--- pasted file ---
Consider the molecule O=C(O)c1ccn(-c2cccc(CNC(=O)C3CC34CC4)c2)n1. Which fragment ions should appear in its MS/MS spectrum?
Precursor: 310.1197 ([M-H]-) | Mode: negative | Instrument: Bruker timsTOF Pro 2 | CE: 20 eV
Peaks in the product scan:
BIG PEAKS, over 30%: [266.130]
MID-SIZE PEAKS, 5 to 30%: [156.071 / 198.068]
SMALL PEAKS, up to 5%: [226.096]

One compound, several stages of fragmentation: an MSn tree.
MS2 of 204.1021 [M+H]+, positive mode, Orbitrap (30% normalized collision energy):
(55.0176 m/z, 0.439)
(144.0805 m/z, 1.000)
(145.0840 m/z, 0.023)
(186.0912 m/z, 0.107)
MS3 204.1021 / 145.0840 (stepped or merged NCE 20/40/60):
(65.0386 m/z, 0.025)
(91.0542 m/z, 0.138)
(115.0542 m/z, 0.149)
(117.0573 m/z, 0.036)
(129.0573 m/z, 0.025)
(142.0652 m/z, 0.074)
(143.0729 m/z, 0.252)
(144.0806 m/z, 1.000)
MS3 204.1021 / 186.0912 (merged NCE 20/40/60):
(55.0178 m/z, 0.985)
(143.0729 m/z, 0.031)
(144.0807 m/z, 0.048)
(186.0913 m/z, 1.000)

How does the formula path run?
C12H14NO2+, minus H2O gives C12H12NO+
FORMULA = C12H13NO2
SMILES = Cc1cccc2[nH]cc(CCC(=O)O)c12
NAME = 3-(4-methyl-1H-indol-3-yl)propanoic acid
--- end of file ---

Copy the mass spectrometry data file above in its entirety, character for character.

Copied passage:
Consider the molecule O=C(O)c1ccn(-c2cccc(CNC(=O)C3CC34CC4)c2)n1. Which fragment ions should appear in its MS/MS spectrum?
Precursor: 310.1197 ([M-H]-) | Mode: negative | Instrument: Bruker timsTOF Pro 2 | CE: 20 eV
Peaks in the product scan:
BIG PEAKS, over 30%: [266.130]
MID-SIZE PEAKS, 5 to 30%: [156.071 / 198.068]
SMALL PEAKS, up to 5%: [226.096]

One compound, several stages of fragmentation: an MSn tree.
MS2 of 204.1021 [M+H]+, positive mode, Orbitrap (30% normalized collision energy):
(55.0176 m/z, 0.439)
(144.0805 m/z, 1.000)
(145.0840 m/z, 0.023)
(186.0912 m/z, 0.107)
MS3 204.1021 / 145.0840 (stepped or merged NCE 20/40/60):
(65.0386 m/z, 0.025)
(91.0542 m/z, 0.138)
(115.0542 m/z, 0.149)
(117.0573 m/z, 0.036)
(129.0573 m/z, 0.025)
(142.0652 m/z, 0.074)
(143.0729 m/z, 0.252)
(144.0806 m/z, 1.000)
MS3 204.1021 / 186.0912 (merged NCE 20/40/60):
(55.0178 m/z, 0.985)
(143.0729 m/z, 0.031)
(144.0807 m/z, 0.048)
(186.0913 m/z, 1.000)

How does the formula path run?
C12H14NO2+, minus H2O gives C12H12NO+
FORMULA = C12H13NO2
SMILES = Cc1cccc2[nH]cc(CCC(=O)O)c12
NAME = 3-(4-methyl-1H-indol-3-yl)propanoic acid